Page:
Antidote to Silent Killer

A new antidote to carbon monoxide poisoning has been developed by scientists in America.
14 December 2016
Presented by Chris Smith


The flame from a gas hob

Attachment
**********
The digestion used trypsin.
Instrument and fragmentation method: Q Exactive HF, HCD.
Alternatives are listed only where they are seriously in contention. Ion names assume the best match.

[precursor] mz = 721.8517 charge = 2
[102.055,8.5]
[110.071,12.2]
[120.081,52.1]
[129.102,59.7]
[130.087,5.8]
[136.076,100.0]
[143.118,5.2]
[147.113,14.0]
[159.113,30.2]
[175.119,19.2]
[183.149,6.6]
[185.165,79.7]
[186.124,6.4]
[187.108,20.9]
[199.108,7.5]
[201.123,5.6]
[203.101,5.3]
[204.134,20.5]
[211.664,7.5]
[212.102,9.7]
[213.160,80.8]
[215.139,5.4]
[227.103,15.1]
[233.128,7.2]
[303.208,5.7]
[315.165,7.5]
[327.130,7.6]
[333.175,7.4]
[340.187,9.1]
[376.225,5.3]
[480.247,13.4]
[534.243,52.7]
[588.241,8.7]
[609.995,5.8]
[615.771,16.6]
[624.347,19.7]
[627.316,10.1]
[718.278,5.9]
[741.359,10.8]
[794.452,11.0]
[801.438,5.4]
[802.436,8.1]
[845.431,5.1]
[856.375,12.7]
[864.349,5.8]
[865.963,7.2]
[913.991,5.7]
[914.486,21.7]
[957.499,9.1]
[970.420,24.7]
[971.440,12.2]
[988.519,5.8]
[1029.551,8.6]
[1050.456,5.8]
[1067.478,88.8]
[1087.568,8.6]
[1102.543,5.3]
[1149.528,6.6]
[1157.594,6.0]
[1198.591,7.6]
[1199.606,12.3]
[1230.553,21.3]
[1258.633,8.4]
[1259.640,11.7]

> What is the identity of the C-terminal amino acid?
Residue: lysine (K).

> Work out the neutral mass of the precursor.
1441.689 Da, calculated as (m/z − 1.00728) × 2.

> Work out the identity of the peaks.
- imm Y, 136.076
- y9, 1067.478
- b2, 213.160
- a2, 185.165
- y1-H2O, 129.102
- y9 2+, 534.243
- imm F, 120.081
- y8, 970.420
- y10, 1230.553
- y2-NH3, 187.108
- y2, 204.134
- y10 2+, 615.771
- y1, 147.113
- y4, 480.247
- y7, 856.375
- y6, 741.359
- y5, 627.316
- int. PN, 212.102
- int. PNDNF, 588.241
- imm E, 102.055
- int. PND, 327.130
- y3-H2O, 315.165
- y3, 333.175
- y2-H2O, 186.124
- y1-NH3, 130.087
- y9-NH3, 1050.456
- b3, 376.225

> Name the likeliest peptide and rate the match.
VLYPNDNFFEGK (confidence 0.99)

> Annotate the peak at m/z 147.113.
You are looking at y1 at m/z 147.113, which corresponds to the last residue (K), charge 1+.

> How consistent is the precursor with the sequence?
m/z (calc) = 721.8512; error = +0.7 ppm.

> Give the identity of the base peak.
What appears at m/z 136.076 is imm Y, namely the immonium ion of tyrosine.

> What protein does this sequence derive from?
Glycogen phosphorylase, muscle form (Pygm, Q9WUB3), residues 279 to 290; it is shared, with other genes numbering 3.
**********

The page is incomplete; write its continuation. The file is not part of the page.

Carbon monoxide poisoning is the common form of poisoning worldwide. Just in the US tens of thousands of people are killed or hospitalised every year by this odourless and colourless gas, which in is boiler, stove and vehicle exhausts and is also produced during house fires. At the moment, the only treatment is oxygen, but it's not very effective and often is administered too late. Now researchers at the University of Pittsburgh have developed an antidote molecule that can circulate in the bloodstream and pull the carbon monoxide from tissues to make it safe. Mark Gladwin told Chris Smith how it works, beginning with why carbon monoxide is poisonous in the first place.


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